The announcement by Pick n Pay in May that it would launch an on-demand grocery offer on Takealot’s Mr D app caught the industry by surprise. The market originally saw this as a tidy, ringfenced venture.
Since the Mr D offer went live in August, though, the two retailers have been inching closer and closer.
More than one experienced operator in the space has quietly questioned whether a deal between Pick n Pay and Takealot would make sense?
In many ways, an on-demand grocery partnership was a rare instance of a win-win partnership: Pick n Pay got access to more than 2.5 million active customers on the Mr D app, while Mr D got a scalable solution to its on-demand grocery and liquor problem.
Increasingly, consumers are leaning on the likes of Uber Eats and Mr D for convenience items like bread, milk, drinks (soft and otherwise), snacks and ice. This need has largely been filled by smart fuel station operators who have listed on the platforms, often with absurd markups to make the model work.
Uber Eats has rolled out first-party ‘Markets’ in key nodes with competitive pricing on a limited range of groceries and convenience products.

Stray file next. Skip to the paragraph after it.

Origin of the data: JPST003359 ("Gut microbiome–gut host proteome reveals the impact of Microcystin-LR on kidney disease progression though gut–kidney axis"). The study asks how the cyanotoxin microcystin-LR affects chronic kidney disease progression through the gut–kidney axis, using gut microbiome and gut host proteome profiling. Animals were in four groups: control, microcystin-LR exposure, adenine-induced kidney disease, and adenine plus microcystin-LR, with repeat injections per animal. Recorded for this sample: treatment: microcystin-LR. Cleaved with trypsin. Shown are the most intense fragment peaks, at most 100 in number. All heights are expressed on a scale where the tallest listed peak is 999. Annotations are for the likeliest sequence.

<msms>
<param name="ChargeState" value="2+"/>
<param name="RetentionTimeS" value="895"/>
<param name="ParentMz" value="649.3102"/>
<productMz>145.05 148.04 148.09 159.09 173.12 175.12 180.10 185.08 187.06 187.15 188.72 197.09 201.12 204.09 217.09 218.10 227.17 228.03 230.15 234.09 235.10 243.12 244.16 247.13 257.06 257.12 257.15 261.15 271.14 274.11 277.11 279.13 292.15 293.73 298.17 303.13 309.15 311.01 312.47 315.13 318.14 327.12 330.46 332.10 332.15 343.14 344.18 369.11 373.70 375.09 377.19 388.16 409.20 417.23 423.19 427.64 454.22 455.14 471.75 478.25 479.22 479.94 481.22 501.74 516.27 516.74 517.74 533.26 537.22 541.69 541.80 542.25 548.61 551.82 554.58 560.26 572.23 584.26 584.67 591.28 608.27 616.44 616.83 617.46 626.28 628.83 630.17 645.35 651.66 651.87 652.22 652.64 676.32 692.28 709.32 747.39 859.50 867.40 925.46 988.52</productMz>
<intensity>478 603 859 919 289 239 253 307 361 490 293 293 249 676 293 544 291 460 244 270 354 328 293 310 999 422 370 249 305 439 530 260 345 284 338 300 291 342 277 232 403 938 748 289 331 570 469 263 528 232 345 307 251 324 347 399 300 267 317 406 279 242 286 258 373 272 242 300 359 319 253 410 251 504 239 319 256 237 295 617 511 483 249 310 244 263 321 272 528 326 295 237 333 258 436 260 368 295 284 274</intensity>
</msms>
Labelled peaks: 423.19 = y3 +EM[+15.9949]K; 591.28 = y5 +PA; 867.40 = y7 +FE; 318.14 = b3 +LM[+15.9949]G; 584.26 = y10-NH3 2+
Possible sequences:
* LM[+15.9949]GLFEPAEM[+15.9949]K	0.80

Enabling a selection of over 10 000 food and grocery items at more than 300 Pick n Pay stores on Mr D – crucially at the same price as in-store – was something of a coup.
For the country’s second-largest supermarket group, this deal meant additional scale for its in-store picking and packing teams who were already processing orders for its Pick n Pay asap! app, as well as its traditional online shopping offer. Whether an order is processed for one of its services or for Mr D is, operationally, irrelevant.
Because margins on groceries are razor-thin, scale is critical.
(Plus, this partnership benefits PnP as it is already playing catch up to the runaway success of Checkers Sixty60 … recall, it was practically forced into buying the Bottles app from its founders during the Covid-19 pandemic.)
This month, Pick n Pay said the Mr D service “has already been rolled out to over 300 stores with incredible success”.